Prof. Cornell West challenges audience to walk its talk

By Chris O’Connell, Special to the Daily Planet
Saturday November 17, 2001

After making his way through a packed and sweltering Pauley Ballroom Thursday night to give the Mario Savio Memorial Lecture, Dr. Cornell West was concerned that police might shut the event down because it was too crowded. 

“We want the police to know there’s a sweet spirit in this place. They don’t need to worry about nothing.” 

Although the crowd of more than 1,500 people spilled out of the hall and filled the aisles with people eager to see him speak, there was indeed no need to worry: West held the audience enthralled for more than one and half hours. 

The annual lecture is to honor Mario Savio, leader of the Free Speech Movement at UC Berkeley in the late ‘60s.  

Currently a professor of both Divinity and African-American Studies at Harvard University, West is also the author of 13 books, the most popular and controversial of which, like “Race Matters,” deal with race relations in America.  

The lively crowd was particularly anxious to see West after sitting through a movie honoring Savio’s legacy, and a ceremony at which Jim Keady won the Young Activist Award for his work towards ending sweatshop labor in developing countries. 

After thanking a long list of friends and supporters in the audience, including his mother and several siblings, West then tore into his lecture: “Progressive Politics in These Times: From Vision to Action.” 

He started with a challenge. “I hope and I pray that I say something that thoroughly unsettles you. You can’t talk about being a progressive without being unsettled.” 

Then he got down to unsettling. 

Wearing a black suit with a black tie and gold cufflinks slipping out from under his suit coat as he constantly pointed and gestured for emphasis, West’s delivery borrowed from his Baptist roots. Speaking without notes, and almost without breathing it seemed, his delivery was one part politics, one part philosophy, and all parts electric, secular fire and brimstone.  

It was a call and response between West and the crowd, with people nodding and moaning in affirmation of his pronouncements. The speech was both a scathing indictment of the progressive movement in America for being all talk no walk, and a call to arms for those who count themselves among its number. 

He quoted Socrates’ maxim, “an unexamined life is not worth living,” and then countered it with Malcolm X’s, “an examined life is painful.” Then, he said, that before the left does anything else, it has to confront legacy of racism. 

“The dogma of American civilization begins with white supremacy. We need to question it on every level,” he shouted to cheers of the audience.  

Until that core problem is dealt with, West said all attempts to deal with other societal problems like poverty, sexism and homophobia are fraught with a falsity that can’t be ignored.  

He also told an anecdote of his experience in New York City on September 11. 

“I looked out my (hotel) window and saw a plane crash into the World trade Center. I said to myself, ‘I’m not on crack. What’s goin’ on?’”  

The crowd burst into laughter. 

“You all laugh, but I wasn’t laughing,” he said, citing the frantic search for shelter many went through in the moments after the attack that found strangers in close quarters all over the city.  

“You get three or four folk don’t know each other in a room – that happens in America and you know you got a problem.”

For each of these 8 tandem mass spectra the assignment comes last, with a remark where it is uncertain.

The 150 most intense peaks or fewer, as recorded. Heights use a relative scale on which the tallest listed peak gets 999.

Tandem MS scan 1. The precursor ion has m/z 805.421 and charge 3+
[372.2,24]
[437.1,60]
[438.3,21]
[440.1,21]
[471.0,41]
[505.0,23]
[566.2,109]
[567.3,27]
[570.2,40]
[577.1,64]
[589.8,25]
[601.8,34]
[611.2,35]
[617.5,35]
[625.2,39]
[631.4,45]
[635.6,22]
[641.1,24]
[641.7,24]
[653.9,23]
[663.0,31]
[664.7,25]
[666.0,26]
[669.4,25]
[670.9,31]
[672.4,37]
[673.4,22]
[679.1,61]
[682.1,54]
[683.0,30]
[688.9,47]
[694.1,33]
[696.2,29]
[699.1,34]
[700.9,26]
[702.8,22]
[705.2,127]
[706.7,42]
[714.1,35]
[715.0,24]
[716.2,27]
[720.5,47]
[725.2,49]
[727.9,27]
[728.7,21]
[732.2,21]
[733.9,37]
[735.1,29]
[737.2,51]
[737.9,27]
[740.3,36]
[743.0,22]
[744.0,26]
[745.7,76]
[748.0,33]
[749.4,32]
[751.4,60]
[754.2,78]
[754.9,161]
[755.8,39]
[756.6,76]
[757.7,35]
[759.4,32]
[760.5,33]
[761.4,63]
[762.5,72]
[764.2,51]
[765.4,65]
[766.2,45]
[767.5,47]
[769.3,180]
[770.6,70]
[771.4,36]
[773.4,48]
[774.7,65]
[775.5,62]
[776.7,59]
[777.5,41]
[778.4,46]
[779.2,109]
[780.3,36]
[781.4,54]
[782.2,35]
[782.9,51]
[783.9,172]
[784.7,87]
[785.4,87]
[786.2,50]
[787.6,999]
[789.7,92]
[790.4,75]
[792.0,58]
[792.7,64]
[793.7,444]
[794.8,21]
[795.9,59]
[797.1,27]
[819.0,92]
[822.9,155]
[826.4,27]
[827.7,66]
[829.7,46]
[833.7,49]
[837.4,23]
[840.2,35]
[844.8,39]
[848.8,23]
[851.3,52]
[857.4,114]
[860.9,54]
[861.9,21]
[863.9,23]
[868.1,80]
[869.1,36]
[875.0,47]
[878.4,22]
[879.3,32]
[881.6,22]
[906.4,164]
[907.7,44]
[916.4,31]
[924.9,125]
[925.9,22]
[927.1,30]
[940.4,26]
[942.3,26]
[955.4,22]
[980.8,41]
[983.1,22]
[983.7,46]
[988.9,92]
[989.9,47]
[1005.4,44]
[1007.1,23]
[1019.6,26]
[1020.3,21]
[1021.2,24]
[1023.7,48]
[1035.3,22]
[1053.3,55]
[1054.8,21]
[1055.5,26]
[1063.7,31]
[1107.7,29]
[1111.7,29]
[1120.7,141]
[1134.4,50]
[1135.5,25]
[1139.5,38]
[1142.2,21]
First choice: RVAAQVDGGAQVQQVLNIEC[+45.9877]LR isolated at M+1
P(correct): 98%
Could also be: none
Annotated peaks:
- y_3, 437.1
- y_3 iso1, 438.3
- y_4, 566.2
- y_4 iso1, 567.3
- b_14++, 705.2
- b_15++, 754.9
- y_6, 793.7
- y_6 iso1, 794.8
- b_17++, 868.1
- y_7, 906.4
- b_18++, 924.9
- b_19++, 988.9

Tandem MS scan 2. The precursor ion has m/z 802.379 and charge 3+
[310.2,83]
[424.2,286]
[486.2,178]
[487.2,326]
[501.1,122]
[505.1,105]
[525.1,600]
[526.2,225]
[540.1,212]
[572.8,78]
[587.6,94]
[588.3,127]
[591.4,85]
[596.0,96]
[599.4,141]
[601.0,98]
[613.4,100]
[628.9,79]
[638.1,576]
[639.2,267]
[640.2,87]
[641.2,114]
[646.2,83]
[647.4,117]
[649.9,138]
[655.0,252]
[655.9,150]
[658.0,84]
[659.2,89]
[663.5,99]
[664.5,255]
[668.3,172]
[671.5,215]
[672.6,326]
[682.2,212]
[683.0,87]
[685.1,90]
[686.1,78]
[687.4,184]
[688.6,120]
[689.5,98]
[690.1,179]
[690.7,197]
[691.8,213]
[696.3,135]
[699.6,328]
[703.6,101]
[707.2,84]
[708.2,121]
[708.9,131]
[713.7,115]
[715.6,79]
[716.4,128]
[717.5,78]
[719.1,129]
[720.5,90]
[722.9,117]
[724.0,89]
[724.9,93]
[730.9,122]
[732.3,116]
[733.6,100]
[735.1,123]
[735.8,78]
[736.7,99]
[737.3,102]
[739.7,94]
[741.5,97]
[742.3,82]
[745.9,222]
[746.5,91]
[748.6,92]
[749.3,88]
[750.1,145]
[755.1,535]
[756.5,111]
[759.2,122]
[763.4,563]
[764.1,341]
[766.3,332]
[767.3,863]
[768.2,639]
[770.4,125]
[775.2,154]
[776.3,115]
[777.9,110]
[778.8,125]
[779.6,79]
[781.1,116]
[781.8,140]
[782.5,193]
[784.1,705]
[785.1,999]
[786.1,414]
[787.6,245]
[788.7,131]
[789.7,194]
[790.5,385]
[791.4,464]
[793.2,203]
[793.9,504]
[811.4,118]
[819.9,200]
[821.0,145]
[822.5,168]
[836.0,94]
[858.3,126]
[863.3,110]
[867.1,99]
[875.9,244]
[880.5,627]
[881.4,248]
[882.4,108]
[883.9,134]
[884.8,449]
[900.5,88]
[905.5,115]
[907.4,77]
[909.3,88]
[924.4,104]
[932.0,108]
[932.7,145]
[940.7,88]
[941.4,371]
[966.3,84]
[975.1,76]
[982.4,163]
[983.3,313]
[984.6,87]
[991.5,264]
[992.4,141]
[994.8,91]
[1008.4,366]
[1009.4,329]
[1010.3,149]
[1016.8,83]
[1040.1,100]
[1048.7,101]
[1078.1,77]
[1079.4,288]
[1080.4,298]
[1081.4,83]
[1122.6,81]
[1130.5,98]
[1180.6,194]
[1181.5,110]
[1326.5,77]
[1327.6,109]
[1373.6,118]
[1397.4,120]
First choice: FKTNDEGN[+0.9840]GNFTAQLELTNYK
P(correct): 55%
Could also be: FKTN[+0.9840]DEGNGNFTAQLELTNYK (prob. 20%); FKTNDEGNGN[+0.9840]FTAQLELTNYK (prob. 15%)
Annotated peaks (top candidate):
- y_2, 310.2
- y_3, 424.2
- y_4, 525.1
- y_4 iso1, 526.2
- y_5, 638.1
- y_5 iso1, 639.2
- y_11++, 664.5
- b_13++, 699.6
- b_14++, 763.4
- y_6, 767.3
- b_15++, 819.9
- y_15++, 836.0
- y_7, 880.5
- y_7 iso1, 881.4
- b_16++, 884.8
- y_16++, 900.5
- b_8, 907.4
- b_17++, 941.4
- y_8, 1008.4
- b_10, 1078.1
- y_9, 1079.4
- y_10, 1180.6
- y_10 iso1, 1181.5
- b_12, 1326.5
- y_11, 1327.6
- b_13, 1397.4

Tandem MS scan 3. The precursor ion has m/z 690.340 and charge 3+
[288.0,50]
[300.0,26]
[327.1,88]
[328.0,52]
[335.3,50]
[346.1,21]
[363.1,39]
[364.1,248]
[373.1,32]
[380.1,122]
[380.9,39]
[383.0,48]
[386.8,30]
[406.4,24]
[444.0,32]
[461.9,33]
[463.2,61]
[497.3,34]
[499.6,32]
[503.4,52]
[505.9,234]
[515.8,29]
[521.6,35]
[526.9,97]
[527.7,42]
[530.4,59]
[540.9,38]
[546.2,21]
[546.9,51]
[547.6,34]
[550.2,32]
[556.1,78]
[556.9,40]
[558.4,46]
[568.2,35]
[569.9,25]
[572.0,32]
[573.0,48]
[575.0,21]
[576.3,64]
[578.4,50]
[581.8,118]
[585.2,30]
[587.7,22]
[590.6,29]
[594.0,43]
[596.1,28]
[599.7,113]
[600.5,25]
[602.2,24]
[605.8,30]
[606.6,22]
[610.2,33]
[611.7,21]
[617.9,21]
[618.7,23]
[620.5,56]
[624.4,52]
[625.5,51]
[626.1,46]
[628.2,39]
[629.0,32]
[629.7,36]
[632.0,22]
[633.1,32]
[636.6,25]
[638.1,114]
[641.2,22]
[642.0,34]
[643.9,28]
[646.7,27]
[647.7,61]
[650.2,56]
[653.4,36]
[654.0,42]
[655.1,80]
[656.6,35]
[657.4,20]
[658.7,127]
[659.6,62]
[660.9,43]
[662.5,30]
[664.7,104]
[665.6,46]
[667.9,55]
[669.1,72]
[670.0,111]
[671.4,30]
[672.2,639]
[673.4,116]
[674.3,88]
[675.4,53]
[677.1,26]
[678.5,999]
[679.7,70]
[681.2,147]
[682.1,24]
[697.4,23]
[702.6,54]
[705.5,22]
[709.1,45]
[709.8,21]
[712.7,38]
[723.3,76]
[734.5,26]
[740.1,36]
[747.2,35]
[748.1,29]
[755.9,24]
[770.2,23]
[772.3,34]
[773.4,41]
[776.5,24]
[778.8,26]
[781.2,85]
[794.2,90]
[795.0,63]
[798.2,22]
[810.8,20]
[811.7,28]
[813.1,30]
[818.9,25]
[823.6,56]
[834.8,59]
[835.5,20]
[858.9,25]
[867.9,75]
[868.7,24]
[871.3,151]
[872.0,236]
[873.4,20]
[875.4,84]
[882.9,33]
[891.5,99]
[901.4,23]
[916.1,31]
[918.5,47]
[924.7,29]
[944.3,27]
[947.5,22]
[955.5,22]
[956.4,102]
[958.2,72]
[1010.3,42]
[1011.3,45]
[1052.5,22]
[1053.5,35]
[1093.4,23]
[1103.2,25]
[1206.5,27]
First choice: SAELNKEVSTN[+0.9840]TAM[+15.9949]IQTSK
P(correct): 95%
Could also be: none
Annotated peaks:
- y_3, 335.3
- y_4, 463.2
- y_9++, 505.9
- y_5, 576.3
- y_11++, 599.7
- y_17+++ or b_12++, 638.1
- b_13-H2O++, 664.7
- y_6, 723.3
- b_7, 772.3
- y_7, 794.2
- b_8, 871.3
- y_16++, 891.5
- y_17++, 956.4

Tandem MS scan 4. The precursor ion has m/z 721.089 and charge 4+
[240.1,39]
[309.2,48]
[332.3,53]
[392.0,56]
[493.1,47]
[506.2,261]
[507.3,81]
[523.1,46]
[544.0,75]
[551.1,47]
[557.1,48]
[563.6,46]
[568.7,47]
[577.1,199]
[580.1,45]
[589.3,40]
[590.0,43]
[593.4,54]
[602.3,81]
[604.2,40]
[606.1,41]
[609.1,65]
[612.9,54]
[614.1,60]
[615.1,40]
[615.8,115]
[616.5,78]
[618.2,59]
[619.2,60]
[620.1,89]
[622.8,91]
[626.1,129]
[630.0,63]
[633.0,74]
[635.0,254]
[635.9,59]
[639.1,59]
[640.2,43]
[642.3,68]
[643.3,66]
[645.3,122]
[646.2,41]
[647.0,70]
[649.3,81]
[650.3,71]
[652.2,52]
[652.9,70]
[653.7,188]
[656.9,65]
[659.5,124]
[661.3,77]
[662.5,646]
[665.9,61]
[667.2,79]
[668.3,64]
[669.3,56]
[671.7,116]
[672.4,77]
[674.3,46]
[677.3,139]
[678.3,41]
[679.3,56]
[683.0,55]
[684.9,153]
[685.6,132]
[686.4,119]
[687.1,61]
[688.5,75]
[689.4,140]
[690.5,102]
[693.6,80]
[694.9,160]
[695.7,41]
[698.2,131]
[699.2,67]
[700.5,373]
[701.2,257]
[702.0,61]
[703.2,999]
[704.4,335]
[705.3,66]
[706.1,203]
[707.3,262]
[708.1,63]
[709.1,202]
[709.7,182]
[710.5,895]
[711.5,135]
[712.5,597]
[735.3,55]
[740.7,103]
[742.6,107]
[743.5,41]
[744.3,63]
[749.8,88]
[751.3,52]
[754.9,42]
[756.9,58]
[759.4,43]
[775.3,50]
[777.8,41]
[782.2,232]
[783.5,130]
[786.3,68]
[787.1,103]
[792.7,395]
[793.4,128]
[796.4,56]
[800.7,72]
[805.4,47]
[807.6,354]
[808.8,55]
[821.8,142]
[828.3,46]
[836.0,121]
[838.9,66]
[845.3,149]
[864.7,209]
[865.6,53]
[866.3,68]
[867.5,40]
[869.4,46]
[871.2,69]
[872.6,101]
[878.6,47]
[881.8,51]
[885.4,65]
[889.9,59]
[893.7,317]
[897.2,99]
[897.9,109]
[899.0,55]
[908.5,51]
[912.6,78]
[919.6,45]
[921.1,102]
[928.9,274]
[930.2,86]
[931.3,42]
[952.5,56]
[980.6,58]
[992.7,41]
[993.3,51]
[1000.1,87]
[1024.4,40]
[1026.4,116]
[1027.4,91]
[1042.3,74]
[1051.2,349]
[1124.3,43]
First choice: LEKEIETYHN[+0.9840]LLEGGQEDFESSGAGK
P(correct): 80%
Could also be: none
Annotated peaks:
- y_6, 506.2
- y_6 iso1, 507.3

September 11, West said, has brought about a national mood that is a chance for the progressive movement in America to win over new believers and bring back many who have left the fray over the years because of petty disputes. 

“We are at a moment where the American people are open to something beyond their egos.” West also said he took offense at the media’s casting of the day as a loss of innocence. 

“America’s never been innocent,” he said. If anything, the day was, “the end of American adolescence.” That comment received the largest applause of the evening. 

While some points garnered more enthusiasm from the crowd than others, almost no one left the speech without being moved. 

Lynne Hollander-Savio, wife of Mario Savio and a member of the organization that sponsored the event, said the speech was “beyond expectation,” though the huge turn out was a bit stressful.  

“I only wish we could have accommodated all the people.” 

Decarlo Wilson, a senior in Ethnic Studies said the speech reinforced his idea that West is an “intellectual leader of the new century.” 

Michael Rossman of Berkeley, and a member of the leadership of the free-speech movement with Savio in the 60’s, said he wasn’t particularly taken by West’s style. 

“I was more excited by the people here than by the speech itself,” he said. 

The president-elect of the American Library Association, Dr. Mitch Friedman, said he flew in from New York for the event and that he was impressed by West’s message. 

“The absolute integrity of his position is an idea we all can aspire to.” 

A veteran of the civil rights movement, Sandra Wilson said she was excited to see West at such a critical time, she also said he succeeded in unsettling her. 

“I think his speeches are always just in time.” 

He always, “leaves us uncomfortable,” she said, “That’s his job, he’s a philosopher.” 

West ended the evening on an upbeat note, encouraging people to “throw down for something bigger than you.” 

For his part, he said he was going to go out in style, “like Muhammad Ali, swinging strong and still with a smile on my face.” 

Instead of going out swinging, he was signing. After the speech dozens of fans crowded the stage to talk with him, get his autograph, and have a picture taken. He stayed for more than forty minutes, still there as the chairs were being folded up in the almost empty hall.